The first major tweak was to apply the risk map essentially only to public schools, not to society as a whole as Harvard Global envisioned.
Since then, multiple tweaks have followed, designed to make easier for counties to stay in the green or yellow categories, thus allowing in-classroom learning, sports and other extracurricular activities.
Yet, the Justice administration hasn’t been able to water down the metrics fast enough to keep up with West Virginians, who have failed to comply with the simple steps to avoid COVID-19 spread, wearing face masks, social distancing, crowd avoidance and hand-washing, resulting in the current surge of cases.
Instead of the beautiful green-yellow map that Justice envisions, West Virginia’s risk map has been rapidly turning orange and red.
Justice’s response? Instead of showing leadership and enforcing measures to slow the spread of the virus, his administration has come up with more steps to further weaken the metrics, including creating an orange-lite category, dubbed gold, to allow schools to open in direct contradiction of the health guidance of the Harvard Global experts, who have concluded that 10 to 14.9 cases per 100,000 signifies high risk — not a negotiating point.
Watering down the metrics doesn’t make the virus go away, and it may have the unintended consequence of giving West Virginians a false sense of security to further let their guard down — if that’s possible.
Finally, got back from vacation and returned to “scanning” VISTA for the latest batch of $5,000 Small Business Grants that Justice is handing out from the $1.25 billion of federal CARES Act funds.
The first thing that caught my eye is that dozens upon dozens of grants have been denied payment by the state auditor’s office, and returned to the governor’s office.
By my count, the auditor’s office has rejected at least 150 $5,000 grants totaling $750,000, and I quit counting after going through the first 50 pages of grant applications. I’ve written previously about some of the “returned to agency” grants, including the Silver Creek Association, a homeowners’ association at Snowshoe; and BatJac of South Carolina, an out-of-state company that operates a pharmacy in Gassaway.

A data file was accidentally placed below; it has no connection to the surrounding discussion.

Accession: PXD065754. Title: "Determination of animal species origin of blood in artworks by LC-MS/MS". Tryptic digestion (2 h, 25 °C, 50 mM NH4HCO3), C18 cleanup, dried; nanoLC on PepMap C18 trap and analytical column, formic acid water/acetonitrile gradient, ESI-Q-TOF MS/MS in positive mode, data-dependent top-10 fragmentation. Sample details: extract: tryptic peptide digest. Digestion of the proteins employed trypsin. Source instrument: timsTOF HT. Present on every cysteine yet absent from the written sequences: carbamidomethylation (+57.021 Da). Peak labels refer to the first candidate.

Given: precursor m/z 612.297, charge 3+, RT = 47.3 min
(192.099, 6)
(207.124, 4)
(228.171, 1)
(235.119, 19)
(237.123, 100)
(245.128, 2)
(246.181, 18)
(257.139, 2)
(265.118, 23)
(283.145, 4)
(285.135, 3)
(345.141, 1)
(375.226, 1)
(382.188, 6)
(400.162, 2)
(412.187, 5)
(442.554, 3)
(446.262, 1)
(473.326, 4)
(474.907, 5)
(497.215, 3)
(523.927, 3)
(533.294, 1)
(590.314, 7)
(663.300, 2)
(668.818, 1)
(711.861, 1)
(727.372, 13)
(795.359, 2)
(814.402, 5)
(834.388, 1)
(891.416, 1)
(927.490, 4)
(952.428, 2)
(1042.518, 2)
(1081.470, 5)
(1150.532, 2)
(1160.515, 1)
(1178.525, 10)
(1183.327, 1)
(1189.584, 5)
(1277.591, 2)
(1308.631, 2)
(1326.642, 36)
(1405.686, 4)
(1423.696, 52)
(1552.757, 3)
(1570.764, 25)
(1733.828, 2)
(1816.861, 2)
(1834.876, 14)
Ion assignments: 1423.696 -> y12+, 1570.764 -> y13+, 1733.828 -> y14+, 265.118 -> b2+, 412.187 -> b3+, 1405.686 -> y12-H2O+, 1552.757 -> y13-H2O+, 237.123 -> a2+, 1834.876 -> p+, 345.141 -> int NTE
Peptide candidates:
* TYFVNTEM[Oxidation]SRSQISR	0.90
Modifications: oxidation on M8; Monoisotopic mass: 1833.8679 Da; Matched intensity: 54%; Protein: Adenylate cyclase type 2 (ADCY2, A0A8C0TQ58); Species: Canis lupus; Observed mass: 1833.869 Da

Other rejected grant applications include Fairmont Bowling Center, Laury’s restaurant, Minardi’s Spaghetti Inn, and the Wonder Bar Steak House, the latter of which has hosted Justice campaign fundraisers.
I made an inquiry of the auditor’s office for an explanation of why so many grants couldn’t be processed, and got a response from Nathan Takitch, Justice’s press secretary, stating that, per the auditor’s office, the grants applications were rejected for one or more reasons, some of which include:
Vendor name on application does not match wvOasis vendor name.
Documents do not have attachments to support request.
Vendor doesn’t exist — the applicant entered something other than their wvOASIS vendor ID.
Issues with the grant application, such as duplicate applications.
Out-of-state address. (Which would explain Batjac’s rejection.)
Out of compliance with the Tax Department (unpaid taxes, etc.).
Meanwhile, in an effort to maintain full transparency, I can verify that Justice’s $5,000 grant to the Avalon nudist resort has been approved by the auditor’s office and paid in full.
Also while scanning the grants, I noticed that three retailers receiving grants are tenants at Justice’s Greenbrier Resort.
Those are: Atlantis Leather Co., Gillespie’s Flowers and Productions, and Yarid’s.
Granted, both the retail and hospitality industries have been hard hit by the pandemic, and The Greenbrier was closed for a period of time, but as far as retail goes, it’s probably easier to bounce back without taxpayer assistance when you’re selling $500 pairs of shoes and $1,000 handbags to well-to-do clientele.